Track Review: Harry Styles // As It Was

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Buried under the lovelorn sheen of Harry Styles’ music runs a central crisis: identity. From his “long hair don’t care” boyband days to the “do you know who you are?” tagline accompanying Fine Line’s lead single, Styles has spent nearly his entire career in search of the answer.

Poised as the breakout pop star since One Direction’s very beginning, Styles challenged expectations at every opportunity. His debut album was uncommercial and frustratingly unoriginal, aping The Beatles, Fleetwood Mac, and The Rolling Stones at a time when the musical landscape neglected folk and rock music. Fine Line, in contrast, was a chart-topper (‘Watermelon Sugar’ is incredibly still hanging around the Spotify charts), but even its poppier, more upbeat sound couldn’t disguise the lack of identity in the lyrics. Styles’ personality shined through in brief moments – ‘Treat People With Kindness’, ‘Sunflower, Vol. 6’ – but rarely did listeners get any insight into Harry Styles as a person.

Perhaps we live in an era with different expectations, with singers like Taylor Swift and Olivia Rodrigo pouring every intimate detail of their lives into their music. Yet that is what separates the good from the great. Take ‘Ever Since New York’ from Styles’ debut: the imagery of him wandering a bleak, empty New York in the midst of a tragedy is cutting in its humanness. Or similarly, taking a page from Swift’s book, the portrait of dancing under the fridge light in ‘Two Ghosts’. Being under intense media scrutiny since the age of 16, its no surprise Styles is unwilling to bare his soul – but then there remains a disconnect between the singer and the songs.

Since his debut album, Styles has established himself as a fashion icon, trading Gucci suits for lace tops at 2019’s Met Gala and dresses in his now-famous Vogue cover the year after. His disavowal of heteronormative norms is nothing new, thinking back to his own influences such as David Bowie and Freddie Mercury, but is also undoubtedly him, fighting the media’s narrative of him as a womanising heartthrob and reinventing himself in the public eye.

Which brings us to today. After two albums of being lost in hallways, New York, daydreams, etc., Styles has dubbed his third album Harry’s House, home at last in a ‘70s blouse and flared jeans. All is not perfect on the album’s cover, with the room sparse and upside-down, but it’s a stark contrast to his years wandering.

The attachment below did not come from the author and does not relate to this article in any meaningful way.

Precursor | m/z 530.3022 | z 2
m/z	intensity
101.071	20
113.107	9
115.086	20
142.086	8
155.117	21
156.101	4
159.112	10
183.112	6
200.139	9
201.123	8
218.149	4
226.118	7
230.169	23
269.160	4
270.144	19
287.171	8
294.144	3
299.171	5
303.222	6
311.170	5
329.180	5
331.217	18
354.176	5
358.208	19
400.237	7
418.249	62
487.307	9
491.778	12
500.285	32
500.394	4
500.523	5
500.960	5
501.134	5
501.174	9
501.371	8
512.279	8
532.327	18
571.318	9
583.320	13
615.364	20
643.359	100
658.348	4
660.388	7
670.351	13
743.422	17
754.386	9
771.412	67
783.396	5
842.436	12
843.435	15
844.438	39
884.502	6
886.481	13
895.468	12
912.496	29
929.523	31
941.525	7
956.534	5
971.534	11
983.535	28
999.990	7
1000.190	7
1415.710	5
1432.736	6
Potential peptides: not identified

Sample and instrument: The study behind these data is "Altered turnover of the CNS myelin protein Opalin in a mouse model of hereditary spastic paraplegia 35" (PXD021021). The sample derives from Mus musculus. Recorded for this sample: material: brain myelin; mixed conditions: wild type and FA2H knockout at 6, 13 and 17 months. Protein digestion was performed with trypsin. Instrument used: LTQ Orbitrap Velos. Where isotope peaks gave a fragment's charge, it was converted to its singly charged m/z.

‘As It Was’ is unsurprisingly steeped in melancholy and nostalgia, a longing for life before the pandemic. The pandemic has been a reckoning, forcing people to evaluate who they are in a bid to find stability in a rapidly changing world, and it comes through in Styles’ lyrics.

The confessional nature of ‘As It Was’ is in part due to its music. Drawing musical influences from indie pop and bedroom pop artists such as The 1975, Clairo and Future Islands, the song’s ‘80s dance beat and synths perfectly contrast the lyrics, giving Styles the platform to be at his most vulnerable.

In the song’s second verse, Styles is faced with the question “Harry, you’re no good alone / Why are you sitting at home on the floor? / What kind of pills are you on?” Opening up, he comes to terms with himself singing, “Ringing the bell / And nobody’s coming to help / Your daddy lives by himself / He just wants to know that you’re well”. It’s the sharing of that personal moment, of who he is as a person, that elevates ‘As It Was’ to be a truly great song.

While known for his peculiar music videos, the video for ‘As It Was’ is an essential complement to the song. Filmed at the Barbican, it features a staging of Louise Narboni and Yoann Bourgeois’ Les grands fantomes, with Styles and his partner running in circles, giving lines such as “gravity’s holding me back” a more literal meaning. Domesticity is always wrought with conflict, but at least Styles has found the answer to the burning question from ‘Lights Up’: “do you know who you are?”

Words by Stephen Ong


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